SMR’s August 26th post described the work of the United Nations Human Settlements Programme (UN-HABITAT) in helping Pakistanis, as the flood disaster moves into the post-disaster recovery phase.
Pakistani Floods: KM/Knowledge Services at Work provides strategic knowledge managers with a dramatic example of how KM/knowledge services – as a management or functional discipline – comes into play in a critical “real-life” situation. In the quote from UN-HABITAT’s staff newsletter, we learn that assessment teams will collect information on damage and then share that information with relevant partners, who will then help support the recovery. The teams are expected to deal with such essentials as land and settlement, community preferences, reconstruction, housing types and cost, local knowledge, and availability of skills, to “build capacity for reconstruction.”
If we apply the standard definition of KM (“working with knowledge”) and move on to the three elements of knowledge services (now established as the merging of information management, KM, and strategic learning), we get a reasonable and easy-to-understand picture of what has to happen to get affected people through a crisis. In this case knowledge services precedes classical KM, for the assessment teams will have been gathering and managing information and digging into strategic learning before they start “working with” the knowledge they acquire.
And that strategic learning? Is it really the big deal the phrase implies? Not at all. In the lecture hall or the professional development workshop, we cryptically describe strategic learning as anything you learn and share that helps you do your job better. And the U.N. descriptor for this situation is even better: what we call strategic learning, these experts simply call capacity building.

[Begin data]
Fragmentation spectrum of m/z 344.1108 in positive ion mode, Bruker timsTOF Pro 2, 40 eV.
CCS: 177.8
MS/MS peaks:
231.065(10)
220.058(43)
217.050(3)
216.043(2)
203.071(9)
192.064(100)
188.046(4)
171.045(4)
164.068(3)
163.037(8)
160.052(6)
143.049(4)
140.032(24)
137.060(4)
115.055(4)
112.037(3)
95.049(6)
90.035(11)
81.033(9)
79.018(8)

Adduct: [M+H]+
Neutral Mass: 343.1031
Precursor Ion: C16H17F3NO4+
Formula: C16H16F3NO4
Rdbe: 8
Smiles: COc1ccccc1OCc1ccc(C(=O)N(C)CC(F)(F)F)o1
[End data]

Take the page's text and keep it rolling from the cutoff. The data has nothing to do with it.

So the pieces are all there, and while most situations in which strategic knowledge professionals use their skills and share their expertise are not quite so drastic as in dealing with the Pakistan flooding, the role played by KM/knowledge services is increasingly demonstrated in everything we do. And now that we recognize that role, we move on do doing it better and better as we learn from our own experiences. In doing so, we take on our own version of capacity building – this time for KM/knowledge services.
I have more than 10-years’ experience in community development and KM/ MIS services in Pakistan.
I would totally agree with you on this approach, it is the right time to implement KM in Pakistan with its full potential, because as the time would pass, with government and aid agencies working on adhoc basis or ill-planned (with no KM support) the situation would become extremely critical.
KM is the only answer for supplying coordinated emergency, re-construction and rehabilitation in this situation.
I hope the governments are able to handle the situation in time